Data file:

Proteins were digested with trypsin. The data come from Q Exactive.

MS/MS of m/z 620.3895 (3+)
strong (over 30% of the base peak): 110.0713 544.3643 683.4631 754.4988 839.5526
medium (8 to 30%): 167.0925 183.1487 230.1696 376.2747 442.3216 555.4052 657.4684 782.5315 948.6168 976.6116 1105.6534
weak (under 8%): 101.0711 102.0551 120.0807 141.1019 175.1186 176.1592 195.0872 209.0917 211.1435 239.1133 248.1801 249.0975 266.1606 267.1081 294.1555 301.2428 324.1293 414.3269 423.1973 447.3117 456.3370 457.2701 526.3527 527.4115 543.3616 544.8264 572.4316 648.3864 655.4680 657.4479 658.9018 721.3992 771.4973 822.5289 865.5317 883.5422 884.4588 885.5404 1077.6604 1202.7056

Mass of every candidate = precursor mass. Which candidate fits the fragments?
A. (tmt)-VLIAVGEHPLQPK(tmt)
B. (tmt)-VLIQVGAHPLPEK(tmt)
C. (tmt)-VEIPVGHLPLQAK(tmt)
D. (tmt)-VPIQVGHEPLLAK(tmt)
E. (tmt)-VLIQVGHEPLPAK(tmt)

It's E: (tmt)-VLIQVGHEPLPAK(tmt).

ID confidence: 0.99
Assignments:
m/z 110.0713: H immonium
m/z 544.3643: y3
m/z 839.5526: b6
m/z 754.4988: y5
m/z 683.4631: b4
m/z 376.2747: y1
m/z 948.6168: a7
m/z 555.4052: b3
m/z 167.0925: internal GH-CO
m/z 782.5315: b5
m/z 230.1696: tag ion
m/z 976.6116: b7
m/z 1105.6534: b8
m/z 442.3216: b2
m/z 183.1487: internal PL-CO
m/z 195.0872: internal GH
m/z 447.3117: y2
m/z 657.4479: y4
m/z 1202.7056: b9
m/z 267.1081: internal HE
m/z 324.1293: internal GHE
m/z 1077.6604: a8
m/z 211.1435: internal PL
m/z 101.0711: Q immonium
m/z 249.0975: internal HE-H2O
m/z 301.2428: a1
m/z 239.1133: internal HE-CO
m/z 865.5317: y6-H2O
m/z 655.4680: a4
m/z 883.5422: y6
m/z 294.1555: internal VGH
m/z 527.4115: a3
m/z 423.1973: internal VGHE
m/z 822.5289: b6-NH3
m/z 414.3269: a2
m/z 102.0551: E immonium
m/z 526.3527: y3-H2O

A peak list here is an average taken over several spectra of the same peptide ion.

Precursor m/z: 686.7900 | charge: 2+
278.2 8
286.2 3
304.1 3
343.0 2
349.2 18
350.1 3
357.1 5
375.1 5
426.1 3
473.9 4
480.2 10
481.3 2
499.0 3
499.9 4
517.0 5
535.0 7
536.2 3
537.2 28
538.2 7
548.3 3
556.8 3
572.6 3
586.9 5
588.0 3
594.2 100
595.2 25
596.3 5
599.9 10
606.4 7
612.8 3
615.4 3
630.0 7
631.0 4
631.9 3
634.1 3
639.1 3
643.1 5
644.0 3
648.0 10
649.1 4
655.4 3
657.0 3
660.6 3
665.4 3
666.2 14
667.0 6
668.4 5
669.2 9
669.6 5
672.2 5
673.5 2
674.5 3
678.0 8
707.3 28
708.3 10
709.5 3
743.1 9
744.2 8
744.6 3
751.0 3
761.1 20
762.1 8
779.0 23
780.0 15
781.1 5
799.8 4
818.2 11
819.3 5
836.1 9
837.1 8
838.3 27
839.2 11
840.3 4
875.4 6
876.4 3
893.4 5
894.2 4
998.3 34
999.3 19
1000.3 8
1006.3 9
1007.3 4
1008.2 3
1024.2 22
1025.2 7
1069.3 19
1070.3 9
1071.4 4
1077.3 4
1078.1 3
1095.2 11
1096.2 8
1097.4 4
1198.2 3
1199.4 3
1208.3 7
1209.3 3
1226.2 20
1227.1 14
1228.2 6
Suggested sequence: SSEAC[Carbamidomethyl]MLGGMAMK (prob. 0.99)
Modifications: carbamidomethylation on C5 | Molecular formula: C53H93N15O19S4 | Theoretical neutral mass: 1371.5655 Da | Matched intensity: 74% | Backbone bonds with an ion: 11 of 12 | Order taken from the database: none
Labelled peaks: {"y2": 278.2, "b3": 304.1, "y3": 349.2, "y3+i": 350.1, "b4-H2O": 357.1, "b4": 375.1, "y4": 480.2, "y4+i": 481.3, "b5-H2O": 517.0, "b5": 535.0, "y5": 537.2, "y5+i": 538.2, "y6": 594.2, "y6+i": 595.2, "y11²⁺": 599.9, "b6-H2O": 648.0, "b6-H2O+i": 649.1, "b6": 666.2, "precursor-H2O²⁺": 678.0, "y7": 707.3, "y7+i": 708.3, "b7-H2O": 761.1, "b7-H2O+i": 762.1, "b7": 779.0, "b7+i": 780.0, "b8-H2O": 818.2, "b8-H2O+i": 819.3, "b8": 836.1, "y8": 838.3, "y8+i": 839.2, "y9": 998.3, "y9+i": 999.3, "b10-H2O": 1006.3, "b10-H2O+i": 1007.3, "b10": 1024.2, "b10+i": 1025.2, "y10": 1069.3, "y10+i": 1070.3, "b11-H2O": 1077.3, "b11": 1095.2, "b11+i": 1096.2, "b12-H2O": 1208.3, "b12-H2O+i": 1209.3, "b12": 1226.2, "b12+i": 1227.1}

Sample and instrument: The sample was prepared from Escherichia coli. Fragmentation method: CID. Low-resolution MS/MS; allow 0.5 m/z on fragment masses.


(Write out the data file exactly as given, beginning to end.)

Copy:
Proteins were digested with trypsin. The data come from Q Exactive.

MS/MS of m/z 620.3895 (3+)
strong (over 30% of the base peak): 110.0713 544.3643 683.4631 754.4988 839.5526
medium (8 to 30%): 167.0925 183.1487 230.1696 376.2747 442.3216 555.4052 657.4684 782.5315 948.6168 976.6116 1105.6534
weak (under 8%): 101.0711 102.0551 120.0807 141.1019 175.1186 176.1592 195.0872 209.0917 211.1435 239.1133 248.1801 249.0975 266.1606 267.1081 294.1555 301.2428 324.1293 414.3269 423.1973 447.3117 456.3370 457.2701 526.3527 527.4115 543.3616 544.8264 572.4316 648.3864 655.4680 657.4479 658.9018 721.3992 771.4973 822.5289 865.5317 883.5422 884.4588 885.5404 1077.6604 1202.7056

Mass of every candidate = precursor mass. Which candidate fits the fragments?
A. (tmt)-VLIAVGEHPLQPK(tmt)
B. (tmt)-VLIQVGAHPLPEK(tmt)
C. (tmt)-VEIPVGHLPLQAK(tmt)
D. (tmt)-VPIQVGHEPLLAK(tmt)
E. (tmt)-VLIQVGHEPLPAK(tmt)

It's E: (tmt)-VLIQVGHEPLPAK(tmt).

ID confidence: 0.99
Assignments:
m/z 110.0713: H immonium
m/z 544.3643: y3
m/z 839.5526: b6
m/z 754.4988: y5
m/z 683.4631: b4
m/z 376.2747: y1
m/z 948.6168: a7
m/z 555.4052: b3
m/z 167.0925: internal GH-CO
m/z 782.5315: b5
m/z 230.1696: tag ion
m/z 976.6116: b7
m/z 1105.6534: b8
m/z 442.3216: b2
m/z 183.1487: internal PL-CO
m/z 195.0872: internal GH
m/z 447.3117: y2
m/z 657.4479: y4
m/z 1202.7056: b9
m/z 267.1081: internal HE
m/z 324.1293: internal GHE
m/z 1077.6604: a8
m/z 211.1435: internal PL
m/z 101.0711: Q immonium
m/z 249.0975: internal HE-H2O
m/z 301.2428: a1
m/z 239.1133: internal HE-CO
m/z 865.5317: y6-H2O
m/z 655.4680: a4
m/z 883.5422: y6
m/z 294.1555: internal VGH
m/z 527.4115: a3
m/z 423.1973: internal VGHE
m/z 822.5289: b6-NH3
m/z 414.3269: a2
m/z 102.0551: E immonium
m/z 526.3527: y3-H2O

A peak list here is an average taken over several spectra of the same peptide ion.

Precursor m/z: 686.7900 | charge: 2+
278.2 8
286.2 3
304.1 3
343.0 2
349.2 18
350.1 3
357.1 5
375.1 5
426.1 3
473.9 4
480.2 10
481.3 2
499.0 3
499.9 4
517.0 5
535.0 7
536.2 3
537.2 28
538.2 7
548.3 3
556.8 3
572.6 3
586.9 5
588.0 3
594.2 100
595.2 25
596.3 5
599.9 10
606.4 7
612.8 3
615.4 3
630.0 7
631.0 4
631.9 3
634.1 3
639.1 3
643.1 5
644.0 3
648.0 10
649.1 4
655.4 3
657.0 3
660.6 3
665.4 3
666.2 14
667.0 6
668.4 5
669.2 9
669.6 5
672.2 5
673.5 2
674.5 3
678.0 8
707.3 28
708.3 10
709.5 3
743.1 9
744.2 8
744.6 3
751.0 3
761.1 20
762.1 8
779.0 23
780.0 15
781.1 5
799.8 4
818.2 11
819.3 5
836.1 9
837.1 8
838.3 27
839.2 11
840.3 4
875.4 6
876.4 3
893.4 5
894.2 4
998.3 34
999.3 19
1000.3 8
1006.3 9
1007.3 4
1008.2 3
1024.2 22
1025.2 7
1069.3 19
1070.3 9
1071.4 4
1077.3 4
1078.1 3
1095.2 11
1096.2 8
1097.4 4
1198.2 3
1199.4 3
1208.3 7
1209.3 3
1226.2 20
1227.1 14
1228.2 6
Suggested sequence: SSEAC[Carbamidomethyl]MLGGMAMK (prob. 0.99)
Modifications: carbamidomethylation on C5 | Molecular formula: C53H93N15O19S4 | Theoretical neutral mass: 1371.5655 Da | Matched intensity: 74% | Backbone bonds with an ion: 11 of 12 | Order taken from the database: none
Labelled peaks: {"y2": 278.2, "b3": 304.1, "y3": 349.2, "y3+i": 350.1, "b4-H2O": 357.1, "b4": 375.1, "y4": 480.2, "y4+i": 481.3, "b5-H2O": 517.0, "b5": 535.0, "y5": 537.2, "y5+i": 538.2, "y6": 594.2, "y6+i": 595.2, "y11²⁺": 599.9, "b6-H2O": 648.0, "b6-H2O+i": 649.1, "b6": 666.2, "precursor-H2O²⁺": 678.0, "y7": 707.3, "y7+i": 708.3, "b7-H2O": 761.1, "b7-H2O+i": 762.1, "b7": 779.0, "b7+i": 780.0, "b8-H2O": 818.2, "b8-H2O+i": 819.3, "b8": 836.1, "y8": 838.3, "y8+i": 839.2, "y9": 998.3, "y9+i": 999.3, "b10-H2O": 1006.3, "b10-H2O+i": 1007.3, "b10": 1024.2, "b10+i": 1025.2, "y10": 1069.3, "y10+i": 1070.3, "b11-H2O": 1077.3, "b11": 1095.2, "b11+i": 1096.2, "b12-H2O": 1208.3, "b12-H2O+i": 1209.3, "b12": 1226.2, "b12+i": 1227.1}

Sample and instrument: The sample was prepared from Escherichia coli. Fragmentation method: CID. Low-resolution MS/MS; allow 0.5 m/z on fragment masses.